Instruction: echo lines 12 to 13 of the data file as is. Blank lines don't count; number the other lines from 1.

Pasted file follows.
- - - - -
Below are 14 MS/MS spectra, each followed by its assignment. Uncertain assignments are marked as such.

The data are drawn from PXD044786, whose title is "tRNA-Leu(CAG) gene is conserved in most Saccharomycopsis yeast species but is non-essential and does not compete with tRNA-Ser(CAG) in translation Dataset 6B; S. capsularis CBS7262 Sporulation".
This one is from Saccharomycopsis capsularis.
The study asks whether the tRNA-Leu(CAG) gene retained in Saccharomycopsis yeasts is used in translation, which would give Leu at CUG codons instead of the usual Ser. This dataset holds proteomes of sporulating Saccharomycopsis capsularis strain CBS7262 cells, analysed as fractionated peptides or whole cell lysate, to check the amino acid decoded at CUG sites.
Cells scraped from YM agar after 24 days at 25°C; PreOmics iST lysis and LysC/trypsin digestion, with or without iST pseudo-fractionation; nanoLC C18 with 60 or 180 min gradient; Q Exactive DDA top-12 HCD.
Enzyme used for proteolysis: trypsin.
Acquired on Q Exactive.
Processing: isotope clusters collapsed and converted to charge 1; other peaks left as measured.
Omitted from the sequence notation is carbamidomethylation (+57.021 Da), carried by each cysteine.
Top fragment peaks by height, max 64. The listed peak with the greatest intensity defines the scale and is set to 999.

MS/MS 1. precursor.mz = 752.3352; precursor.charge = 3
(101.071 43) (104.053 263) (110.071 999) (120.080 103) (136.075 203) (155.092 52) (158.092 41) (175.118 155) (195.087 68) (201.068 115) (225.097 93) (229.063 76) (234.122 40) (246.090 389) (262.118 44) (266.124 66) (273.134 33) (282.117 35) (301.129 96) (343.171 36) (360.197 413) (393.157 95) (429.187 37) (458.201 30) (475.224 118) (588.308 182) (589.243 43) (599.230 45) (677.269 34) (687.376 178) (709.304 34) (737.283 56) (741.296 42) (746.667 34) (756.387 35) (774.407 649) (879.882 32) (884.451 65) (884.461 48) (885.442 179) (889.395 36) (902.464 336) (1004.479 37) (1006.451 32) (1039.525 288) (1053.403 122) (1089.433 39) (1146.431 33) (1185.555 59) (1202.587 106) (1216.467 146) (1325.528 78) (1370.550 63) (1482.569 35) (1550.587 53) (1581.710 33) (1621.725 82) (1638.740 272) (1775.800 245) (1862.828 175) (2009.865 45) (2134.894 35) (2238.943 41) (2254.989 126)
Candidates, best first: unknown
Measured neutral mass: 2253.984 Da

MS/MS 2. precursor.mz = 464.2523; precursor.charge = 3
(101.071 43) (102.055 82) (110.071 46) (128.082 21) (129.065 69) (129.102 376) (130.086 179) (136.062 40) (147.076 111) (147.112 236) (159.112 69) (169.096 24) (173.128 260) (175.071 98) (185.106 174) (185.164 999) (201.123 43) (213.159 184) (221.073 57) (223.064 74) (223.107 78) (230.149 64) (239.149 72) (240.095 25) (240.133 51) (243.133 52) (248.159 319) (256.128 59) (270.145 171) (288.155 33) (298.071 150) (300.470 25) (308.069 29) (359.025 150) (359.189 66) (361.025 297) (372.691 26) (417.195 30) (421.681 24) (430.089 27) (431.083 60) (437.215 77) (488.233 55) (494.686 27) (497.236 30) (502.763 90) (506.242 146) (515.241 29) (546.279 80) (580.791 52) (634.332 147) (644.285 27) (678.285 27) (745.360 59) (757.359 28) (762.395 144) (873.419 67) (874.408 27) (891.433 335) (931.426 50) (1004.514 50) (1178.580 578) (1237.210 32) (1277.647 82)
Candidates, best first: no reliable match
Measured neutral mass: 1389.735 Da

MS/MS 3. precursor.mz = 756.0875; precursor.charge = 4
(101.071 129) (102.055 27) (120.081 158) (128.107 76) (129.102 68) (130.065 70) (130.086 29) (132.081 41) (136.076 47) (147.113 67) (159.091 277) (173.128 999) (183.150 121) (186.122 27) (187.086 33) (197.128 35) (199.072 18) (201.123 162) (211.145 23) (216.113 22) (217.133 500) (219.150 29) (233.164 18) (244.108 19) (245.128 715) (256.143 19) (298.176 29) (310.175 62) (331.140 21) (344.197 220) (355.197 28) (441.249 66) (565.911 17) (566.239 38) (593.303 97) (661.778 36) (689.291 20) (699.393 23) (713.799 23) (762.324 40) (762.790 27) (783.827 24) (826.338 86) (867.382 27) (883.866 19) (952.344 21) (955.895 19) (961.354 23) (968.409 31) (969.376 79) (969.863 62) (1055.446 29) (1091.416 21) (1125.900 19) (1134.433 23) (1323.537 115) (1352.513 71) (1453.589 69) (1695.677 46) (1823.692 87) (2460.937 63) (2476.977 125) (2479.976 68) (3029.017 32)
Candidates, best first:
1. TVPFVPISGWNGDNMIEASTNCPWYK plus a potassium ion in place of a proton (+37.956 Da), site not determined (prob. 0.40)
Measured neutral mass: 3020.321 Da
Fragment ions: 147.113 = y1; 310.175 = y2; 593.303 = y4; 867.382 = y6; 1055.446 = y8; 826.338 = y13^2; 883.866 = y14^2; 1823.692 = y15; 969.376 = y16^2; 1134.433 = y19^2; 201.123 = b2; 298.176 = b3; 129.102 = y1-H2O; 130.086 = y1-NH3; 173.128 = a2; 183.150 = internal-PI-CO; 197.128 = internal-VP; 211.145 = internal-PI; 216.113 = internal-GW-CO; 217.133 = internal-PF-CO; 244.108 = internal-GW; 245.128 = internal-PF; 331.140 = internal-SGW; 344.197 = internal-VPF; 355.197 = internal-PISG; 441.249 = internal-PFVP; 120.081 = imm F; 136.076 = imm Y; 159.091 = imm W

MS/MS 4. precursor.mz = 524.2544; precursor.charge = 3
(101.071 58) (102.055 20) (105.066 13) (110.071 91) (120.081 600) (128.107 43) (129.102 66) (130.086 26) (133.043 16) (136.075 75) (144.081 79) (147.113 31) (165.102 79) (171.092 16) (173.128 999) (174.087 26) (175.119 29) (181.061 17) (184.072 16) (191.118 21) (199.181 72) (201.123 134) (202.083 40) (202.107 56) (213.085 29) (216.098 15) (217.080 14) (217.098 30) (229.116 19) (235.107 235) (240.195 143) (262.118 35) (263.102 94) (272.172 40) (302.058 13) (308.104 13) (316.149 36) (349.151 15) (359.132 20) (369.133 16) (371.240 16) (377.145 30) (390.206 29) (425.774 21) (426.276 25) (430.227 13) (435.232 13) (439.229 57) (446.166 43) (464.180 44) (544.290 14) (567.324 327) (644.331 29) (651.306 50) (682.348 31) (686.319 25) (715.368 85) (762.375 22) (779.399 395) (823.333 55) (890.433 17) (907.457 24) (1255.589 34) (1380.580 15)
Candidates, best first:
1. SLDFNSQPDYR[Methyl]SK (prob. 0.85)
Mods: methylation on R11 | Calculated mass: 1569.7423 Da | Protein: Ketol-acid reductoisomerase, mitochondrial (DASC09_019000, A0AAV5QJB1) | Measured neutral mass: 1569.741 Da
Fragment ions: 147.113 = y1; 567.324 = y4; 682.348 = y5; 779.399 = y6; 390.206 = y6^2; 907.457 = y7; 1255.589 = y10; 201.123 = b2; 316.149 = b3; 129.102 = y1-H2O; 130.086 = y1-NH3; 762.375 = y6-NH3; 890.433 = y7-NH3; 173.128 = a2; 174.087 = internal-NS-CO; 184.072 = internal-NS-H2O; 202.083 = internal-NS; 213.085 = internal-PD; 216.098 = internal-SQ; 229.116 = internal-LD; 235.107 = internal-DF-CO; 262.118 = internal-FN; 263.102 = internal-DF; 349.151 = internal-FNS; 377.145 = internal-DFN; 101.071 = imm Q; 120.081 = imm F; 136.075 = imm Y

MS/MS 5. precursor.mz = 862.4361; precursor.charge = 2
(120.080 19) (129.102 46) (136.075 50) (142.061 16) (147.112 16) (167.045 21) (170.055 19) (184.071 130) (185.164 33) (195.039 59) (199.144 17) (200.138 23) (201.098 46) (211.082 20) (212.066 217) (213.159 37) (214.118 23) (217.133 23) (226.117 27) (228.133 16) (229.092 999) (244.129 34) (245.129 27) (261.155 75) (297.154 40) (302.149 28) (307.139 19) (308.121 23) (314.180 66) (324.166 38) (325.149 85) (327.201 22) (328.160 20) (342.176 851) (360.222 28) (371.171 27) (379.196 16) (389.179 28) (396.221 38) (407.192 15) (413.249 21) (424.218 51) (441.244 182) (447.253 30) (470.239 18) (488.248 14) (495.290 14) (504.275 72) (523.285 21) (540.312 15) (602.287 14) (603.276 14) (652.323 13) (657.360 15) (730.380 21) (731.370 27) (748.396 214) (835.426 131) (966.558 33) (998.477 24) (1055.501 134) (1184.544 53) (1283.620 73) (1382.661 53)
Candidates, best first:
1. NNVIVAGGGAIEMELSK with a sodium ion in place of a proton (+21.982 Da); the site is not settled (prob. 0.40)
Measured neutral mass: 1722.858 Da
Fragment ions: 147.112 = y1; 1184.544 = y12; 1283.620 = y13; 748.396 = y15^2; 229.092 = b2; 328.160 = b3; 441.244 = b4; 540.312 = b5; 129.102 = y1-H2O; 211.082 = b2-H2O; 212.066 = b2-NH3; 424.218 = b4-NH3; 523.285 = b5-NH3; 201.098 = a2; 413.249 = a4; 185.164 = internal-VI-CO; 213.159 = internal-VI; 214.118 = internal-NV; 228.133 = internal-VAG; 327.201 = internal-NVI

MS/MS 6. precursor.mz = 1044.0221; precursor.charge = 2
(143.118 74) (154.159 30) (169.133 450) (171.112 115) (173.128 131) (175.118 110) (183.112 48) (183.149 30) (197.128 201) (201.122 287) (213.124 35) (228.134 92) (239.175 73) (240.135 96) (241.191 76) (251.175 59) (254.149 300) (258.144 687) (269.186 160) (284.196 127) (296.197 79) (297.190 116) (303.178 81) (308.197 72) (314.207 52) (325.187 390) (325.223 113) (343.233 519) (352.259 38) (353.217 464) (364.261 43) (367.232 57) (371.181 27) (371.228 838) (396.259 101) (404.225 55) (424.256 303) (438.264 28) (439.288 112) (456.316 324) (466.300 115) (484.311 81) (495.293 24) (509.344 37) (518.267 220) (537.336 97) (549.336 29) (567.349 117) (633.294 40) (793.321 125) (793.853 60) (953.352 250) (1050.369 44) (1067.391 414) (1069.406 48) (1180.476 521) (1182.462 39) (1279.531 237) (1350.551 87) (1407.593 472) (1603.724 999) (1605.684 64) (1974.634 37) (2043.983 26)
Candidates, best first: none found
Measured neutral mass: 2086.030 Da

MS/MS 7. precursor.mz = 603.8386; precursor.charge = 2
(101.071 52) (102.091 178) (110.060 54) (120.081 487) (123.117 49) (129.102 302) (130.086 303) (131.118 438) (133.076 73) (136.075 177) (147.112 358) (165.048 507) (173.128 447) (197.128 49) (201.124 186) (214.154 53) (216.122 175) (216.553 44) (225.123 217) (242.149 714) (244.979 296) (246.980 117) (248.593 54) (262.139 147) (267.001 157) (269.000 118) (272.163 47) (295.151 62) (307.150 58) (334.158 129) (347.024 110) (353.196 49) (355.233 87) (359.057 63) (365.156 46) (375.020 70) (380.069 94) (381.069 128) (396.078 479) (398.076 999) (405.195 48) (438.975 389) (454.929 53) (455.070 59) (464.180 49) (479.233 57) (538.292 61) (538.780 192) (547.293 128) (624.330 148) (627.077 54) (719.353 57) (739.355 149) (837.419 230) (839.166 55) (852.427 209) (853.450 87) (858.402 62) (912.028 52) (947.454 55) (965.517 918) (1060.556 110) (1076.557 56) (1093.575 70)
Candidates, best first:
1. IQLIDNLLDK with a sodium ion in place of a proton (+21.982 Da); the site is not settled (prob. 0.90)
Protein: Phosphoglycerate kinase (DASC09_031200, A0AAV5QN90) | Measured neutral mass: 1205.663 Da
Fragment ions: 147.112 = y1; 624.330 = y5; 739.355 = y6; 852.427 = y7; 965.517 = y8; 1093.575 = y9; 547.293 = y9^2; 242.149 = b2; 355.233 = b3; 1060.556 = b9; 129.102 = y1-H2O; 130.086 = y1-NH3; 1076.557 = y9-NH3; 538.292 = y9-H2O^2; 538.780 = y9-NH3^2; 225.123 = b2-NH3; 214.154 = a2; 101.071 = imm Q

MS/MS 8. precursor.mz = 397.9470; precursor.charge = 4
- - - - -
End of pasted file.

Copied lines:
(101.071 43) (104.053 263) (110.071 999) (120.080 103) (136.075 203) (155.092 52) (158.092 41) (175.118 155) (195.087 68) (201.068 115) (225.097 93) (229.063 76) (234.122 40) (246.090 389) (262.118 44) (266.124 66) (273.134 33) (282.117 35) (301.129 96) (343.171 36) (360.197 413) (393.157 95) (429.187 37) (458.201 30) (475.224 118) (588.308 182) (589.243 43) (599.230 45) (677.269 34) (687.376 178) (709.304 34) (737.283 56) (741.296 42) (746.667 34) (756.387 35) (774.407 649) (879.882 32) (884.451 65) (884.461 48) (885.442 179) (889.395 36) (902.464 336) (1004.479 37) (1006.451 32) (1039.525 288) (1053.403 122) (1089.433 39) (1146.431 33) (1185.555 59) (1202.587 106) (1216.467 146) (1325.528 78) (1370.550 63) (1482.569 35) (1550.587 53) (1581.710 33) (1621.725 82) (1638.740 272) (1775.800 245) (1862.828 175) (2009.865 45) (2134.894 35) (2238.943 41) (2254.989 126)
Candidates, best first: unknown